The Majority of Home Buyers Opt for a 30-year Mortgage. Should you?
Why do 86% of home buyers choose a 30-year mortgage over a 15-year mortgage?
Even though a 15-year loan will carry a lower interest rate, and cost about 48% less over the long term than a 30-year loan, most borrowers look at the short term and choose the lower monthly payment.
Here’s how it looks in actual dollars and cents:
Say you’re purchasing a $250,000 home and putting 20% down. Your new loan will be for $200,000. Interest rates fluctuate from day to day, but we’ll say a 30-year mortgage comes with 3.68% interest and you can get a 15-year mortgage for 2.69%.
- $200,000 at 3.68% over 30 years will bring your principal and interest payment to $918.31.
- $200,000 at 2.69% over 15 years gives you a payment of $1,351.54.
That’s a hefty difference in a homeowner’s monthly budget. You could use that $433.23 per month difference to buy new appliances, go out to dinner more often, or even save for a vacation. Or – just save it.
But look at what it will cost:
- $918.31 paid over 360 months (30 years) comes to $330,591.60.
- $1,351.43 paid over 180 months (15 years) comes to $243,257.40.
That’s a difference of $87,334.20.
The lower payment does give a measure of security against a day when you might not be able to afford the higher payment. So if you worry about a future job loss, illness, or fluctuating income, you may want to opt for the smaller payment and put the difference aside as a safety cushion.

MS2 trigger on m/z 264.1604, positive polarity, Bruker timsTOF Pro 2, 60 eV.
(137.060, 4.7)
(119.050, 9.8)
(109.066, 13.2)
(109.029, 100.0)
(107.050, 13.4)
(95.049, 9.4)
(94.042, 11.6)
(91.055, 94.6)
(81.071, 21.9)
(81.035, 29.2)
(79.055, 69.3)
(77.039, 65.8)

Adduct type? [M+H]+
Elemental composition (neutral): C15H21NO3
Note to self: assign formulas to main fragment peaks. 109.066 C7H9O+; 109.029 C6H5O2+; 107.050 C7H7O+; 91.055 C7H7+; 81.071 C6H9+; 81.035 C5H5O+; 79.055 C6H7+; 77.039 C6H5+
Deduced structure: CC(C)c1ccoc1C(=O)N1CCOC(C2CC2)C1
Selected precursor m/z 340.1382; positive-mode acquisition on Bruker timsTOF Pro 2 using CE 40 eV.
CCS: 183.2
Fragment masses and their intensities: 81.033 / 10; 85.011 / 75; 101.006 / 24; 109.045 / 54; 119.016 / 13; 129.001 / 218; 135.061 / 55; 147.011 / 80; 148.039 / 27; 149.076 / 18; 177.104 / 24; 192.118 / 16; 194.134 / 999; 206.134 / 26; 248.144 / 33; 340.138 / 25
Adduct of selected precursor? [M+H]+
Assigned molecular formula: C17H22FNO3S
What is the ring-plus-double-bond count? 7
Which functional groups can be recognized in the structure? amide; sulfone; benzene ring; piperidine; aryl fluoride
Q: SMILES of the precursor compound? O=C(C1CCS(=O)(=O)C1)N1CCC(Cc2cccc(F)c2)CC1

Perhaps you know you won’t be staying in the house for 30 years, or even 15 years.
If you’re thinking that you’ll want to move in another 10 years, consider the impact on your loan payoff when you sell the house.
- If you opted for the 15 year payoff, your unpaid balance will be approximately $75,796.
- If you opted for the 30 year payoff, your unpaid balance will be $155,842.
Paying that extra $433.23 per month for 10 years (120 payments) will “cost” you $51,987.60 and reduce your loan payoff balance by $80,046. That’s a savings of $28,058.40.
If opting for a 15-year mortgage is too frightening…
Although you’ll be paying a little higher interest, you can do what young man of my acquaintance does. His monthly payment is $745, of which $237 goes to principal. By writing a check for an even $1,000 each month, he’s paying an extra $256 toward the principal and effectively more than doubling his payments during the early years of the loan.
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